Rupert Murdock is a grown up. My opinion is that he may be the FIRST grown up that Zillow and Trulia have had to contend with. Effective April 2015, Move, Inc. has announced that Listhub will no longer be providing data (essentially) to their competitors at Zillow and Trulia.
While the previous Move Inc folks thought for some inane reason (my opinion) that they needed to feed their competition, finally we are seeing competitors compete. On a level playing field…to a degree. I cannot understand why they did not do this the day after they bought ListHub. Does Ford find ways to help Toyota reduce costs while letting Toyota pilfer its executive team? What would happen to their management team if they did? How is this different?
In short…I think the management team at Move prior to the News Corp acquisition were not wearing their big boy pants. That is the BEST light I can put that in.
Here is what I wish NON REALTOR investors in Trulia and Zillow actually understood. Too much of the value of these companies is NOT currently based on the income they are able to produce. It is based on either as a) pie in the sky bloviating about traffic and apps or b) the latest acquisition (which only means something IF it generates cash and when it is, it is some pie in the sky esoteric figure that is based on global dominance where they are less of a friendly advertising vendor and more of an overlord monopoly. I do not think they can become a monopoly.
In REAL Numbers this is how I personally see it:
Rupert Murdoch bought Move Inc for roughly 25% of Zillows current valuation. And he bought the right to cut at least SOME of their data feed. The ListHub data feed had value to Zillow or they would not have used it. With that option closing it makes it harder / more expensive for them to do business. We do not really know yet how much more expensive, but we do know that they MUST up their game to get or keep getting data from many individual brokers rather than one big hairy data feed. That is a BIG DEAL. We will not know the increased costs until the coming quarters. And I am sure that Zillow management will put the rosiest of lipstick on that pig, but the increased cost / drop in market share are there. So it is a pig of some size…regardless of the liptstick.
I wish Zillow and Trulis investors understood that.
And yes, I am sure Zillow has already been working on taking care of the data feeds issue ever since Listhub was acquired. They would have been stupid not to. How prepared are they? We are about to find out. How much of the data feed will be affected, area by area? That would be a GREAT question for the next investor conference call methinks.
The opther thing I wish NON REALTOR investors in Zillow understood is that rosy revenue potential figures that Zillow has floated (or other industry illuminaries have floated) are WAY overblown. Unless Zillow takes REALTORS captive and gives them NO other choice, which they cannot do since online leads can be generated via Paid Advertising, Branding still works, Referrals in the real estate space are still a HUGE factor and there are more that enough alternatives for REALTORS…then ANY attempt to raise the kind of revenue needed to support a 4.0 Billion dollar valuation will only lead to more of an exodus from the advertising at Zillow. It is supply and demand.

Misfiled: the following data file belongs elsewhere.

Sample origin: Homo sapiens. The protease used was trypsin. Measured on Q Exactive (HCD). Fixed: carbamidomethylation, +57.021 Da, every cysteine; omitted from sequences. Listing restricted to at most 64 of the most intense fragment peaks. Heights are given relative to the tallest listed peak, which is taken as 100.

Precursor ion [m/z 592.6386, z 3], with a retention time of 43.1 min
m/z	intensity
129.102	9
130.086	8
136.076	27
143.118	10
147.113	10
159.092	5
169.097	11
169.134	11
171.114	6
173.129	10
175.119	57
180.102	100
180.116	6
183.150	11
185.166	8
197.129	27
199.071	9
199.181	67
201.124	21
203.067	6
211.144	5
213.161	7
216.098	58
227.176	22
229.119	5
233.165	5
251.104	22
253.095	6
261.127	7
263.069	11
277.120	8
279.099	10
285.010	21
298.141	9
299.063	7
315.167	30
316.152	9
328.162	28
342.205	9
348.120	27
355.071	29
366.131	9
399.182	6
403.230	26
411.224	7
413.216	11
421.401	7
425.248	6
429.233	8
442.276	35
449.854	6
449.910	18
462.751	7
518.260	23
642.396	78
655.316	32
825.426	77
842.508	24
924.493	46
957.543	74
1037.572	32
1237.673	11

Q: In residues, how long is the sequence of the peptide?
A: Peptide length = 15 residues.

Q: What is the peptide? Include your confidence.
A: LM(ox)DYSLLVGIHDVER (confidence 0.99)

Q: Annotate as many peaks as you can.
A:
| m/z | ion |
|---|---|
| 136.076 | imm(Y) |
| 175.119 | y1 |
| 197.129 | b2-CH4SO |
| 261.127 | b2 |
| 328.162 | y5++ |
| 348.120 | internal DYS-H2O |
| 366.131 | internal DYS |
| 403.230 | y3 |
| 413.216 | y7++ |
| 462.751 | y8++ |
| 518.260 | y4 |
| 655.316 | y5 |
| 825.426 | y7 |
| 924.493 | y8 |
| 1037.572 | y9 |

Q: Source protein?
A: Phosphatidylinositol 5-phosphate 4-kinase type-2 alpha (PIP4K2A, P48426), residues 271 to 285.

I wish Zillow and Trulia investors could have FELT the shift toward PPC that I did on the ground as Zillow and Trulia diluted (my opinion) impressions and the quality of the traffic they generate / advertising dollar went south in a hurry. If those investors could see that and the reaction that I saw from REALTORS, would they still value Zillow at $4 Billion..I dunno.
My final thing that I wish NON REALTOR investors were able to “get” about this is that Zillow does not have as many currently on the market MLS lisitngs on their site in many areas of the country as people would think (at least not as many as I thought).. Want to find out? I will be putting up on this blog a way to see how much of the listings in your MLS are ACTUALLY in Zillow. (Note that it will not be perfect…because the joy of comingled data is that it will confess to anything that they want to bend it to say…but I am going to look at what the consumer sees) Let’s call this the Zillow / MLS quotient. Right now Zillow SEEMS to be masking that by conglomerating data from Foreclosures, previously solds (in many cases YEARS worth of previously solds to pad the figures) . In short, while they appear on the surface to have ALL the listings, what I am starting to see is in some areas of the country, they are pretty thin. An April is going to tell us a little bit more about HOW THIN. If I was an investor in Zillow, or a credible analyst, I would be breaking down the CURRENT listings on REALTOR sites BEFORE and AFTER April and making notes of the variance.
But even if they have TOTALLY covered themselves by having agreements with MLSs and individual brokers, that comes at a significant cost. How much of a cost increase is expected and how will that impact the bottomline? Is Zillow going to go further negative in terms of earnings?
If I was an investor on the next investor call with Zillow or Trulia…THESE are the kind of questions I would be asking their management. NOT some silliness about the practical value of Trulia / Uber… #justsayin